Kids on the GO
Snowboard on wheels helps kids get around.
Maddie Daup isn’t a girl who likes to just sit around.
Evidence can be seen in her choice of “toys.”
Maddie has roller blades, a scooter, a SoleSkate, a skateboard, pogo sticks, a bike and now a RipStik.
She got the funny looking paddle on wheels for her birthday last week.
“It was the No. 1 thing on my list,” says the 11-year-old who will be a fifth grader in the fall.
Friend and classmate TaeLyn Alvarez rides a smaller version of the RipStik called an XBoard.
“I think it’s easier than a skateboard,” TaeLyn says. “It only took me about three days to learn how to ride it.”
Caster boards aren’t brand new. They hit the market around 2009. But like lots of other fads, it took awhile for them to get to Gothenburg.
A caster board is a two-wheeled board that resembles a skateboard. It has two platforms called decks that are usually joined by a metal bar.
The polyurethane wheels rotate independently, like the casters on a shopping cart.
Riding a caster board is more comparable to snowboarding or surfboarding than riding a skateboard because the feet don’t need to leave the board to gain speed.
“You just kind of have to move your feet up and down on the board to make it go,” Maddie says.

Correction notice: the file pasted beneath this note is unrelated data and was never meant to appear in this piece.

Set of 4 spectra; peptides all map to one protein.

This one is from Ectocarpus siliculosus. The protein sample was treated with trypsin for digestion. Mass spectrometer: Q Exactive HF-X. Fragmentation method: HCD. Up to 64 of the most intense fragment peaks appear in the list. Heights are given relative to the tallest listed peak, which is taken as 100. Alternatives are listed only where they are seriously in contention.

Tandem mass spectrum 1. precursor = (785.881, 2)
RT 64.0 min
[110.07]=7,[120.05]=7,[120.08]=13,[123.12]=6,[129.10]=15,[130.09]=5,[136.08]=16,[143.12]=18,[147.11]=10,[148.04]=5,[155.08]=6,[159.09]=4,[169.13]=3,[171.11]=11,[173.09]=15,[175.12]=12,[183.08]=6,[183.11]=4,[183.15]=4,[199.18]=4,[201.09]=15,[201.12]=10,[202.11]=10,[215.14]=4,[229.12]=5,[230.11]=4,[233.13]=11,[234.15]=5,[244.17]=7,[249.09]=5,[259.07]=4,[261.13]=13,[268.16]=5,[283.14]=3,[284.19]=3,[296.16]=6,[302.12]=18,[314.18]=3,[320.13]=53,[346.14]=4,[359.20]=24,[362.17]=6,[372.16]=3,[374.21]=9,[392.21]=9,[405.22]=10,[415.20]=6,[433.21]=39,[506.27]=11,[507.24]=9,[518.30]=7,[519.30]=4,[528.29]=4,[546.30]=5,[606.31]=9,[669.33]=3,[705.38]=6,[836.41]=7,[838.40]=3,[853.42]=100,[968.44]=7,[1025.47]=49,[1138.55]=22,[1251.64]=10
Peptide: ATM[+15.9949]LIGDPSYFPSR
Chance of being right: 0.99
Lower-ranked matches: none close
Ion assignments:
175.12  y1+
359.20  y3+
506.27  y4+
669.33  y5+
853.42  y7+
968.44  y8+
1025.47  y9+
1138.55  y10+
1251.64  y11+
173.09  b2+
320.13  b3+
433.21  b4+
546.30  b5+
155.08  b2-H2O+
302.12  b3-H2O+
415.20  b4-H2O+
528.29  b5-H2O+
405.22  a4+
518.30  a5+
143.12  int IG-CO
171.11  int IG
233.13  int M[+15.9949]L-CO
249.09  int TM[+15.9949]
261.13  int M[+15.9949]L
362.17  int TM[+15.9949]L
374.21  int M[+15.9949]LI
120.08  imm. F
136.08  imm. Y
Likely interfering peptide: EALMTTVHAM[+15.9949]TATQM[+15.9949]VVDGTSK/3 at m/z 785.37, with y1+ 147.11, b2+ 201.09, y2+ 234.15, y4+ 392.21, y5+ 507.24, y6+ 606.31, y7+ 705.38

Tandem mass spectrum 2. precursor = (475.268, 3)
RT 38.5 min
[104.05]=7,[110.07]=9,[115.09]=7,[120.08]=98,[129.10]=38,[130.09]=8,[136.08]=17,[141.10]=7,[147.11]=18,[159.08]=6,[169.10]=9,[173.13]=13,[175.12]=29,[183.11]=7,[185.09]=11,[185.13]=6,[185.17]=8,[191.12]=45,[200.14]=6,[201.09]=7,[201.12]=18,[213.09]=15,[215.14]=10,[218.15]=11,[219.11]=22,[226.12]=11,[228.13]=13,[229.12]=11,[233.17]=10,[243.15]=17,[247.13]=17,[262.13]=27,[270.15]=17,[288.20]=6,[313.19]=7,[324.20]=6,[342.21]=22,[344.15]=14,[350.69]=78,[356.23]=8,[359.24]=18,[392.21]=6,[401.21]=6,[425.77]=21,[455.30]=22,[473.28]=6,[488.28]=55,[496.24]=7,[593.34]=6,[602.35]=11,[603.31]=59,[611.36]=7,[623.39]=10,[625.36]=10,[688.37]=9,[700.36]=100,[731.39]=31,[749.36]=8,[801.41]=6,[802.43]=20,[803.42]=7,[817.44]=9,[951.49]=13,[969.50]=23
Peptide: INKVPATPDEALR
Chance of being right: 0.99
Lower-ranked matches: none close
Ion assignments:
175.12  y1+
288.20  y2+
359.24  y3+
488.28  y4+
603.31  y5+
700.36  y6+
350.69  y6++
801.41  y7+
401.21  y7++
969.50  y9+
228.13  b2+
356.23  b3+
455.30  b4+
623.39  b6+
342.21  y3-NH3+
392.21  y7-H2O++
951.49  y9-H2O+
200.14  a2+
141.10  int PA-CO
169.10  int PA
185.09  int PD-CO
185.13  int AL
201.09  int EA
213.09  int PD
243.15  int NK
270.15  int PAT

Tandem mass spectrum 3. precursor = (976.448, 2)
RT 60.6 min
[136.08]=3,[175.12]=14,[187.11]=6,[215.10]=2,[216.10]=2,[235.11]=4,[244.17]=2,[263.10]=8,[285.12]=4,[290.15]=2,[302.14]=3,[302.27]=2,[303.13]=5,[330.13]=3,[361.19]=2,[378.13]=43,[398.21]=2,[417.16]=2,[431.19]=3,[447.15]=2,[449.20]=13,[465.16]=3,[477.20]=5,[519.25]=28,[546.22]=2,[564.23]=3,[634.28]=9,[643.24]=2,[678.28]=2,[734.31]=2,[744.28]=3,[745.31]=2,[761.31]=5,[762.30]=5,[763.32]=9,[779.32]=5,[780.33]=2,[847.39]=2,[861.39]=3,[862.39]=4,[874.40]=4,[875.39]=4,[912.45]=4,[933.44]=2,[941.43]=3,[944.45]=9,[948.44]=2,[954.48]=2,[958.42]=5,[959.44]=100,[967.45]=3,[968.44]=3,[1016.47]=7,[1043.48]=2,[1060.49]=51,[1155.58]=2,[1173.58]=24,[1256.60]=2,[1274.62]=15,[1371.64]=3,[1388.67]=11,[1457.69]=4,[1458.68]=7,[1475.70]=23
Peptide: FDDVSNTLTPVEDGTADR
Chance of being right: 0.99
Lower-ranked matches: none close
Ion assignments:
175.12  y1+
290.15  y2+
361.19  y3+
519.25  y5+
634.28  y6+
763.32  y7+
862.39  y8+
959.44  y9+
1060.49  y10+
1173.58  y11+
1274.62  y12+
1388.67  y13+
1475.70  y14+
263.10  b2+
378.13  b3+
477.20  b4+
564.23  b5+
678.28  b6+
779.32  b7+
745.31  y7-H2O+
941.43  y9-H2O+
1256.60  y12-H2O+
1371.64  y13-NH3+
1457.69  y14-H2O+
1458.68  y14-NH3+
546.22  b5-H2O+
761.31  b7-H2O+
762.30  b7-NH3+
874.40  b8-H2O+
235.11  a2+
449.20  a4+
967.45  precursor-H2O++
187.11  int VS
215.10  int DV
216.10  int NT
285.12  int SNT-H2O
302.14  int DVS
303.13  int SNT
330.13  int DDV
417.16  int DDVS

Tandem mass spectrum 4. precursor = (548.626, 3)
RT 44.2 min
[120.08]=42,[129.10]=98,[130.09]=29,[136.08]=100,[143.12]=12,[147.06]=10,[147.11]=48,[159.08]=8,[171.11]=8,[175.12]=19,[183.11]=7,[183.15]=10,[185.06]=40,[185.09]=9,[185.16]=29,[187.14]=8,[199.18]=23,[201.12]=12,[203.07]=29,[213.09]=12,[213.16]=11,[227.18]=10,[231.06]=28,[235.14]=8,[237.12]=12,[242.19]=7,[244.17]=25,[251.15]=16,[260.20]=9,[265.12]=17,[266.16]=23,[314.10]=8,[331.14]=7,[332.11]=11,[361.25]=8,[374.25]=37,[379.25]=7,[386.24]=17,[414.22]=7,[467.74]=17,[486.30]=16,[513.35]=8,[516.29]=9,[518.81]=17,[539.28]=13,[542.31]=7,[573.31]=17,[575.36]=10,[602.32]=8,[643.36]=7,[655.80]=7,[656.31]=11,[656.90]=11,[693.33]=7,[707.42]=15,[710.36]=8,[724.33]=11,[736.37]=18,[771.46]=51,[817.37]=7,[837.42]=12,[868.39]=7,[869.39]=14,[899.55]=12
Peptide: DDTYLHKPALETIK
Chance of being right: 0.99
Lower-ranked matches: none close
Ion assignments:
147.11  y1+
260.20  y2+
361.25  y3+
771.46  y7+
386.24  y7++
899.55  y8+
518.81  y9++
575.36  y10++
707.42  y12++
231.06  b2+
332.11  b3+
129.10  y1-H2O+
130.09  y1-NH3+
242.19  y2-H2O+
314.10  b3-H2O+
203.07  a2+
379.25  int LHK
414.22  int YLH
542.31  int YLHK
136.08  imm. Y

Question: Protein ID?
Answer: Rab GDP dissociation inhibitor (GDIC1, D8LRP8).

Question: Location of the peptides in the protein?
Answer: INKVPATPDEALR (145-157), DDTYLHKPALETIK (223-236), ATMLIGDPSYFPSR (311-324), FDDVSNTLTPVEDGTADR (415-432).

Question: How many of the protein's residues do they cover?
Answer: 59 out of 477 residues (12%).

A quick fish-tail movement makes the board go faster. Slower shifts in weight provide a smoother ride.
RipStiks and XBoards haven’t become an overwhelming craze in Gothenburg yet but Maddie says there are several kids in town who ride caster boards. Most of them are boys.
“I don’t think there are a lot of girls who have ever tried a skateboard so they probably wouldn’t get a RipStik,” Maddie says.
But TaeLyn and Maddie are on-the-go kids and their caster boards serve a purpose beyond having fun.
“It’s a faster, easier way to get around,” Maddie says. “A bike takes more energy.”
So does a skateboard or a scooter.
When the girls want to go to the park or the pool or a friend’s house, they hop on their wheels and go as long as there’s a safe route to get there.
“We don’t ride in the street down Lake Avenue,” Maddie says. “That would be pretty dangerous.”
So they look for sidewalks with not too many cracks.
TaeLyn says she’s had plenty of bumps and bruises from hitting deep cracks or lumps and crashing on her caster board.
“You can steer and go try to avoid stuff but that movement also makes you go faster,” Maddie says. “We’ve got a pretty big crack in our sidewalk here and I’ve kind of given up on getting over it because I keep crashing.”
Some brave riders attempt jumps and tricks.
TaeLyn says she’s going to stick to flat surfaces.
“I’m not that brave yet.”
When Maddie first started riding a caster board, her mom Jenny made her wear all of the protective gear including a helmet.
Now that Maddie is more skilled, she doesn’t don the extra gear when she’s just riding on the sidewalk at home.
“They never really sit still,” Jenny says of her daughter and her friends. “I’d much rather see the kids outside trying new things like this and having fun than sitting inside in front of the television all day.”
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